It’s been a week since the Gunnersville Concert series in London, so what made the Sunday so special? The final day of Gunnersville can only be described as a noughties emo's wet dream come true.

After walking through a peaceful park; past the swans on the lake, across the uneven grassy fields, following the path set by flags either side, the smell of street food wafts into your face and a gigantic blue and orange striped tent towers over everything.You could easily think you were going to a carnival Circus, but alas, the army of skinny Jean and plaid shirt wearers,with bedazzled bodies, tells you something else, as they all sprawl across the grass, or pack in tight against the metallic barriers,to make sure they’re at the front.

Image from Gunnersville London Facebook Page

A little after an hour of the gates opening, the day starts with the Grungey Punk tones of Milk Teeth. A cheerful trio, whose hair lengths combined could give Rapunzel a run for her money. They started off a little tame and awkward looking, but as the set progressed they seemed to find their feet and their sense of humour; cracking jokes about not setting the person next to you on fire, when the lighters came out for ‘Swear Jar’, a softer track of theirs.

 The pace really picked up for songs like ‘I stabbed You First’ and ‘Nearby Catfight’, with frontwoman Becky resembling a bass pounding Cousin It (from the Addams Family) as she sang, with an air of Courtney Love in her Hole days coming through. They got cheers for commenting on being “fed up of those fu****g Tories” and drummer Oli must have been working on leg day, as he frequently jumped out of his seat, mid song, to smile and give a thumbs up to the crowd.

Milk Teeth at Gunnersville

After a short break, however, the second best performance of the day happened. It was clear these guys were hotly anticipated, by a crowd who were chanting “As It Is” before the band ran onto the stage looking and sounding like the Pied Piper’s of Emos, in their: tight black attire, guyliner and side partings,with flashes of red coming from frontman Patty Walters’ braces and microphone. A frontman who is the Indiana Jones of microphones, as he swings and throws his mic around the stage, leaping and poking his tongue out; egging on the crowd to up the anti. You’d definitely want him on your rounders team with that level of hand eye coordination. 

Images taken from As It Is official Instagram page

The infectious energy these guys exuburated rubbed off on the audience, with the pits opening up and crowd surfers descending down the sea of pumping fists, when ‘The Two Tongues (Screaming Salvation)” played. They went so hard stage crew kept having to adjust the cymbals on the drum kit. They were the chatty bad boys of the line-up, especially with the guitarist crouching down to blow kisses at the front row. After announcing the “world is a pretty fu***d up place right now”, they ended their set with bangers ‘Wounded World” and ‘The Stigma (Boys Don’t Cry)’,taken from last year’s album: The Great Depression.

Images taken from As It Is official Instagram page

 With ‘The Stigma’ being a fairly soft and slow tempo song ( to begin with at least) it seemed strange at first to end the set with it, but as the band put down their instruments and waved goodbye to the harmonious roar of the crowd singing the final lines, it was clear why any band would want to end a set like that. It could have been their headline slot.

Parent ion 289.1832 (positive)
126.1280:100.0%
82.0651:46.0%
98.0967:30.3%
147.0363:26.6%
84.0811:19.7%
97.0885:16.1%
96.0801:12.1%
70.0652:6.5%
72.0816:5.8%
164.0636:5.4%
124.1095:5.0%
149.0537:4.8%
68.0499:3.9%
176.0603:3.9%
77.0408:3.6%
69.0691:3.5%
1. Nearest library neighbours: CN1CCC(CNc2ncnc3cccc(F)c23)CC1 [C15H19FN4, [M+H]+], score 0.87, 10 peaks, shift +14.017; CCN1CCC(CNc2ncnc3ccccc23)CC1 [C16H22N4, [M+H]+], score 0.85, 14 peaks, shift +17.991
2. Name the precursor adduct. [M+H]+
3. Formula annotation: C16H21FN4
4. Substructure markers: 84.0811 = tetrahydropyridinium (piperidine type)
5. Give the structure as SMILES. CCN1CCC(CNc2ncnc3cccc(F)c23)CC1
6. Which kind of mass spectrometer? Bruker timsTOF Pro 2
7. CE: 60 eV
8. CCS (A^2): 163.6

In almost complete juxtaposition to As It Is, with blindingly white suits and upbeat songs, came The Maine, travelling across the ocean on an aeroplane, which they must have said about five times during their set. It was an anticlimactic start, as the band themselves set up the stage and instruments; only to disappear and reappear, but this time to some suspense building music. 

Images taken from As It Is official Instagram page

Sound quality was poor for the majority of the first half of their set and they seemed a little stiff and uncomfortable on stage, which made it difficult to hear the vocals and really enjoy the music. However, after a little while, things picked up; they found their groove and ended on a high with “ Bad Behaviour” and “ Black Butterflies and DeJa Vu”. They showed off a whimsical side with the messages that played during each song, for instance: “Sorry for the inconvenience, You Me At Six will be on soon,” which really lightened the mood too and provided good photo opportunities for the crowd, but it did mean that people at the back didn’t benefit from the cameras showing off what’s happening on stage. One lucky soul, going by the name of Chris (definitely not Christopher as we learnt) went down as a legend amongst his friends, after being invited on stage to sing the chorus of “Girls Do What They Want”- a moment for laughter and union for everyone there. With their “life is good” reminders and general cheerfulness, they really were the chalk to As It Is’ cheese.

Image from Gunnersville London Facebook Page

The mood dropped a few notches after this, as Sundara Karma’s turn came, not because they were bad- they weren’t- but the fact that hardly anyone actually seemed to know who they were, or like the hippy indie vibes their music has, so they just seemed like the wrong fit for the bill really; most bands fell into pop/punk after all. Something they themselves acknowledged, with the gracefully moving frontman Oscar Pollock actually apologising for not being a rock band. Everyone who stayed in the tent for their performance did seem to at least recognise their single “She Said”, which actually ignited some movement and singing, so it didn’t fall entirely flat. The more interactive they became, as the set went on, the better the response was from the audience, with the only other reactions previous to this, stemming from Oscar removing his blazer to reveal a ripped torso, as he sashayed and squatted through the set, when not armed with a guitar or piano. This seemed to be when most people headed to the portaloos, to avoid the general 20-30 minute queues spilling across the field,between sets.